Bob Goldstone

Originally published on the website The Bluegrass Situation

Walking up the steps of old 1604 8th Avenue South on my first day of work at Thirty Tigers over three years ago, the very first thing I saw was an office window. In that window was a gigantic poster of the cover of Miles Davis’ album Kind of Blue. That was Bob Goldstone’s office. I thought to myself “good sign.”

You have to understand something: Thirty Tigers is an incredibly fast-paced, lean, powerful machine. The staff there puts in the type of hours you’d equate to a doctor in residency. We spent most of our days and the majority of our nights together.  That was my life for last three years. We were TIGHT. Some of that crew has been working together for over a decade.  It’s more than a job over there, it’s a ship on a holy fucking mission, and Bob was firmly positioned at the front of the helm. He was the greatest champion of up-and-coming artists that are now household names: The Avett Brothers, Jason Isbell, Sturgill Simpson, St. Paul and The Broken Bones…just a few of the bands that went from obscurity to stardom under his loyal watch.

Many of my former colleagues have mentioned this, but Bob set me straight on many occasions. When I bought my new (to me) car, I complained about something and said that I was surely getting screwed over by the dealership.  He quickly and sternly told me to STOP. Call the dealer. Figure it out. They will do you right. You see, the root of all that reaction was because I didn’t have trust in my heart…but Bob did.  His heart was filled with goodness and light and great vibes, and with all that comes clarity and self-awareness. He knew what was up, and he wasn’t going to let you get away with a bad attitude. The people who call you out on your shit do that because they give a damn. Those are the people who love you, who want you to be your best self. Sometimes it was hard to hear, but I always walked away thinking he cared enough to say something.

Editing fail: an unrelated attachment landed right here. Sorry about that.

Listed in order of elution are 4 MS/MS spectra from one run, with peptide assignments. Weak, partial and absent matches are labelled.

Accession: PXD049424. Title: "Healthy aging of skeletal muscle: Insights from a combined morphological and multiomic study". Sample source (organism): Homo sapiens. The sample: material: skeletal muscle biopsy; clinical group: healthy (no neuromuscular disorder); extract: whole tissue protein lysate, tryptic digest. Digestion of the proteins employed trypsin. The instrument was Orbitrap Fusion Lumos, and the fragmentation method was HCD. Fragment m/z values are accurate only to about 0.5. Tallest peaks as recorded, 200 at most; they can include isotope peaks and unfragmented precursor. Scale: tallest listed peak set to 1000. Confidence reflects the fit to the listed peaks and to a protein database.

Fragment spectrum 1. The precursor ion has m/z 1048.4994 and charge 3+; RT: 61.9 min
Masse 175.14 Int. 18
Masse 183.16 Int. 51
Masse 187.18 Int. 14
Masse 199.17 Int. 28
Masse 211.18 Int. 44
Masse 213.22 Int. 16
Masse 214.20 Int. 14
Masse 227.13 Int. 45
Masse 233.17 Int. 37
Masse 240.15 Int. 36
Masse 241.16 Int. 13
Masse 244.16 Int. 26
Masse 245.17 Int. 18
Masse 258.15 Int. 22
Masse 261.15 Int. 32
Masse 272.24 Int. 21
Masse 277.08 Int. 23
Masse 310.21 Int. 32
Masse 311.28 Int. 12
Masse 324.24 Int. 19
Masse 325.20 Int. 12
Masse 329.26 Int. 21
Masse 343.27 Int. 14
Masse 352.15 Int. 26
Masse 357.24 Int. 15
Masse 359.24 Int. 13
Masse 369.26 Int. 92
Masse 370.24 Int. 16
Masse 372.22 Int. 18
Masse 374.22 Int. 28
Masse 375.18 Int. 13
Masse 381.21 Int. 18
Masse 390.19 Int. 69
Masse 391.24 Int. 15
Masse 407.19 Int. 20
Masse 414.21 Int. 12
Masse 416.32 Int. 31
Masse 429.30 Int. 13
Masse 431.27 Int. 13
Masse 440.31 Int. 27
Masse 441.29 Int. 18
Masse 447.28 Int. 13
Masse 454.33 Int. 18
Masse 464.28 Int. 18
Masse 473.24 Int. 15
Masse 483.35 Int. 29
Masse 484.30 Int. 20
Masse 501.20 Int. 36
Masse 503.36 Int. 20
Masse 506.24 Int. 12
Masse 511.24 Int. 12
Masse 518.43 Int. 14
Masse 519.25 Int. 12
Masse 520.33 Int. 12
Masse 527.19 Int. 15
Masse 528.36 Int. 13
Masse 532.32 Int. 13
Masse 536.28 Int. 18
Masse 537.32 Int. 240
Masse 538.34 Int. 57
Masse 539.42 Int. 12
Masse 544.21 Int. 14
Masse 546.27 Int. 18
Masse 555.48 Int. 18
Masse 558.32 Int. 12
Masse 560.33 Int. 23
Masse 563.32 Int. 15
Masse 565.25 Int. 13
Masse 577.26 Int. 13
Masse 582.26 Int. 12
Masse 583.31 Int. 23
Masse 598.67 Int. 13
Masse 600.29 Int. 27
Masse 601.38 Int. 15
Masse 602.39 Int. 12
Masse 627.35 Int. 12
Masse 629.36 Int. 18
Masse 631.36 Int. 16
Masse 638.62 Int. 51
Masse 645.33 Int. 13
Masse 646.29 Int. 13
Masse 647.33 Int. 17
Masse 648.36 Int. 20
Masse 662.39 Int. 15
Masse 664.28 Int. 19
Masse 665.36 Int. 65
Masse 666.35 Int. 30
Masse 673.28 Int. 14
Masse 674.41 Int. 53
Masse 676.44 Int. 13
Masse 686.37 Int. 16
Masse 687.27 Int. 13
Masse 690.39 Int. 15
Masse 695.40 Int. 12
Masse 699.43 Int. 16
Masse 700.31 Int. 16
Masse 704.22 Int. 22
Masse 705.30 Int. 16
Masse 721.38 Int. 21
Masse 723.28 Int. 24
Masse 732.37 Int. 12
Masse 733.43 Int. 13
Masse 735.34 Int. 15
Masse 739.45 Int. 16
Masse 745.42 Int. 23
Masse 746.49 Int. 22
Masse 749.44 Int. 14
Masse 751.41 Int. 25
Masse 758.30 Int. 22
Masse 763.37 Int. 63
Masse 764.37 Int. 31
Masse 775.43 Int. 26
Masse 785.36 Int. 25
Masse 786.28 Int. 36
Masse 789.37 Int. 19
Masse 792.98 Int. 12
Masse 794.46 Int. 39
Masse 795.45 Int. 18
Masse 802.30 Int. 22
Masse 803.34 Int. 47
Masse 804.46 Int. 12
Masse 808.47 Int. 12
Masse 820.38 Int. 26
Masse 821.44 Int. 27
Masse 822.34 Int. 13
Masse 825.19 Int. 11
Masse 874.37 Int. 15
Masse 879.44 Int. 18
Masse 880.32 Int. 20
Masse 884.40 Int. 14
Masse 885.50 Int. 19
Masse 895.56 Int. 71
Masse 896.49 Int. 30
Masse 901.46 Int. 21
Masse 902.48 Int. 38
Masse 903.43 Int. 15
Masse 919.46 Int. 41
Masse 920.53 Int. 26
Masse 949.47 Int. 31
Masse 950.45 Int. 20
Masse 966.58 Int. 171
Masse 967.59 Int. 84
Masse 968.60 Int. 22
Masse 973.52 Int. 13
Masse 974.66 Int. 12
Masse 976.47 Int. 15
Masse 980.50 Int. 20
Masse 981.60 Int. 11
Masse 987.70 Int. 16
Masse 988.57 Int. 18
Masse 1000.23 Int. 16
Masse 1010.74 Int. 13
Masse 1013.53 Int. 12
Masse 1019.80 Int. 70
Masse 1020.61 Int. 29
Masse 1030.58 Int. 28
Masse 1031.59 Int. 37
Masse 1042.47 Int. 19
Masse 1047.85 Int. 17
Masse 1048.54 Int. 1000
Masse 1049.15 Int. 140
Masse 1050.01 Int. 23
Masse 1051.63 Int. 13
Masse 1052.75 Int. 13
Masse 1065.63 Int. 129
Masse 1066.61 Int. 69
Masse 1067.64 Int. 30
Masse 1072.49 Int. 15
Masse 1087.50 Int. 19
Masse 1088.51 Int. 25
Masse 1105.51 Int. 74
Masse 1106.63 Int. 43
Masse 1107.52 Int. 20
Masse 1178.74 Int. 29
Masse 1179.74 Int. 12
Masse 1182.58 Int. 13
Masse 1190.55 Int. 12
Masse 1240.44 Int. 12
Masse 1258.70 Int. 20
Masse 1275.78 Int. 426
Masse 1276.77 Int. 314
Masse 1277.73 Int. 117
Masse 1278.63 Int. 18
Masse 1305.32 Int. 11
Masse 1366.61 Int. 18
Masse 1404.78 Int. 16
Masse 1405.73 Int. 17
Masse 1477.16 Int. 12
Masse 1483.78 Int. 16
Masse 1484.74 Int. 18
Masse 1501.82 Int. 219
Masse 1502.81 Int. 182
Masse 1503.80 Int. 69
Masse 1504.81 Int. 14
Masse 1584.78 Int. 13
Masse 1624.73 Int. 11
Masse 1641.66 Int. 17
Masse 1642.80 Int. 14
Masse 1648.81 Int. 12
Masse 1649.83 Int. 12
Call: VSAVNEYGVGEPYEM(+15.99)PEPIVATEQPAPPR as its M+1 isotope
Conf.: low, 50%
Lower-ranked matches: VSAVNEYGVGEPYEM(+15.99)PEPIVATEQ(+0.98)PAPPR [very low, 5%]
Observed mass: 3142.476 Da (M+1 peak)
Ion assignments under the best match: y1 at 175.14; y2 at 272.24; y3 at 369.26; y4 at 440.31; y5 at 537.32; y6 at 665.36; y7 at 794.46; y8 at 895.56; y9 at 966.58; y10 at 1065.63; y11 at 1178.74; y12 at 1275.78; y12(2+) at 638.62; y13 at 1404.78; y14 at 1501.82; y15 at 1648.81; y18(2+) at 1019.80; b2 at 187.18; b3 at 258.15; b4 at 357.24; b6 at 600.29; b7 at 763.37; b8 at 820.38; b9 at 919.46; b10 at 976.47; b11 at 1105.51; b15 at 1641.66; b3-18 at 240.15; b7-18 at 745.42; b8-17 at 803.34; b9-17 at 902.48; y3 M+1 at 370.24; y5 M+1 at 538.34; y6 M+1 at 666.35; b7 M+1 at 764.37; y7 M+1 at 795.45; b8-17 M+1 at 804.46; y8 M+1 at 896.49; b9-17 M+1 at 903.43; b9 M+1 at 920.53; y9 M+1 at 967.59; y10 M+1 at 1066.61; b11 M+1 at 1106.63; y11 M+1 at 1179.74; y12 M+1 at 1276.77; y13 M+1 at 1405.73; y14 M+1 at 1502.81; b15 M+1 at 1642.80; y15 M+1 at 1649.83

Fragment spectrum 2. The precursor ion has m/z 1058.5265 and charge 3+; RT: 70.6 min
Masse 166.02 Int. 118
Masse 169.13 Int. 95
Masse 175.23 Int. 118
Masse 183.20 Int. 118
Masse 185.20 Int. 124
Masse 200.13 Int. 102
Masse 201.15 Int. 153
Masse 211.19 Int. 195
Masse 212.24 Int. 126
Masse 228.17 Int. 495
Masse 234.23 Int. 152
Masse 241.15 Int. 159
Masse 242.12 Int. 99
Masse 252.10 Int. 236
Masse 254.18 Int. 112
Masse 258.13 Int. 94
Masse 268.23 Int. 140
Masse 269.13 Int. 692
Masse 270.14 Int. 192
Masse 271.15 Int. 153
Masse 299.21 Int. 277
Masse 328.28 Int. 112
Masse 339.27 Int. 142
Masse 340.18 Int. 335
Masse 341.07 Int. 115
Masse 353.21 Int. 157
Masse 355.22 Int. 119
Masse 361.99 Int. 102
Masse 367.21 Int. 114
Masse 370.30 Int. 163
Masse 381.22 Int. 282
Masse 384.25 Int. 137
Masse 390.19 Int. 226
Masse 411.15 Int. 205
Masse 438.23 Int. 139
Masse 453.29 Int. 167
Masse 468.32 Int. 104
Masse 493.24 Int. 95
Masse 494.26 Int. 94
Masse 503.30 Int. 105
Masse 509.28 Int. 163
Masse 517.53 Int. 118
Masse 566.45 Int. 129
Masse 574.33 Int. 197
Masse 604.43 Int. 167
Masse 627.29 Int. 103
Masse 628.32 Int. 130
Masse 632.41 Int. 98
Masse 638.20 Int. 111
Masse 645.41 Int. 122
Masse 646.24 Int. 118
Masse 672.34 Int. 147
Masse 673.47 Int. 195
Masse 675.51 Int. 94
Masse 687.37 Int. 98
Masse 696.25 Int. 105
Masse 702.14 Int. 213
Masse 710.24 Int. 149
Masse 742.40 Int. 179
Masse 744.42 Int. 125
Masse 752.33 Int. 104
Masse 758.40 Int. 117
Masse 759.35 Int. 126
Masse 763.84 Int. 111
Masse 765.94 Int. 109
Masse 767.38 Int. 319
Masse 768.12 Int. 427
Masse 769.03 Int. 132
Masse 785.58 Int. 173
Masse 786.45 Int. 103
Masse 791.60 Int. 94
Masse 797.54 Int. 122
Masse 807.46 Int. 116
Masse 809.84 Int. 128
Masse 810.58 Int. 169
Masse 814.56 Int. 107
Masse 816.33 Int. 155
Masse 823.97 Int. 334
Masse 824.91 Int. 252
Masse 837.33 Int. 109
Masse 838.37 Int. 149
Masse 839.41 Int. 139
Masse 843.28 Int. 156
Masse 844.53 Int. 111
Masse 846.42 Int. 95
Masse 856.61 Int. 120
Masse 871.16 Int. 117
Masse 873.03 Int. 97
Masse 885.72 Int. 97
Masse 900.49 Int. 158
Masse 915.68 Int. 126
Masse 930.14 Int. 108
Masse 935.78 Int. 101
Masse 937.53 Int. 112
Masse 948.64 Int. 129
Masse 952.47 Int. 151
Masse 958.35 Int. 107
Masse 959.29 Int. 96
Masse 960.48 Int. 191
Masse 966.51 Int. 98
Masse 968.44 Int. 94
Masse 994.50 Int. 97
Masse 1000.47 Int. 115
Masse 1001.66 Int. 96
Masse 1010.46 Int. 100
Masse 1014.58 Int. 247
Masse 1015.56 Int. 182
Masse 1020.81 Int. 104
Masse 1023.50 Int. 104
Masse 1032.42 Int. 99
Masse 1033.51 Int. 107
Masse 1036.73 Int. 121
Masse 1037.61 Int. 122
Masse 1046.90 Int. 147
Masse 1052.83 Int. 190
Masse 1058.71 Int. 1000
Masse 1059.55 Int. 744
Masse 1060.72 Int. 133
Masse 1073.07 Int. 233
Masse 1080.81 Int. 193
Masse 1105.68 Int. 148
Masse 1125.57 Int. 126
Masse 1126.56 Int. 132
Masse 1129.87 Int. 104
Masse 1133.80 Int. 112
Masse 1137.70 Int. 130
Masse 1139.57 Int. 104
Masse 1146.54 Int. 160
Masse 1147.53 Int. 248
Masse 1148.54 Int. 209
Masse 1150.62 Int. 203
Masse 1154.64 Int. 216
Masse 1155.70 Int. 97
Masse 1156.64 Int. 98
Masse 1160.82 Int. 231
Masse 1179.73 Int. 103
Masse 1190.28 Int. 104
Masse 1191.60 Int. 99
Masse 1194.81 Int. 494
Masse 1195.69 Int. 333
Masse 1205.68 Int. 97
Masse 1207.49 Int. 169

There isn’t one person in that organization that asked me “how are you doing?” more…and with earnest.  I think many times he asked he did so because he sensed the answer was maybe not good, and he’d close his office door and listen to me. The constant advice was “it’s all going to work out.” He had faith in the organization and the process…and he just plain had encompassing faith. And faith is infectious. It helped me get through many tough decisions and choices.

I left Thirty Tigers for a new career opportunity at the end of last year. It was the right choice and a wonderful opportunity for me, but the hardest transition was walking into a new office with new people. It’s like the first day of Kindergarten in a new town. I dearly missed my old co-workers. The person I kept running into after I left the company the most was Bob, always boisterous and joyus. The last time I saw Bob was at the City Winery about a month ago. Big hug…talk of my new job…how happy I looked. “I am so happy for you.” And he meant it.

Back to the beginning…that first day of work. I will forever think of Bob when I hear “So What” from Kind of Blue. That iconic poster in his window. And how many times did I hear that song radiate from his office?  It seemed like his song, and the sirens call for me to come and sit in his chair and say hello, or confess, or vent.  I know when I hear it now, I will forever think of him: the person who cared enough to set me straight, to ask my how I was doing, and to be of such generous heart to always put the happiness of others at the top of his list.

BMLB (Be More Like Bob)

– Katy Kirby

RIP Robert Emmett Goldstone 1949-2016


photo by me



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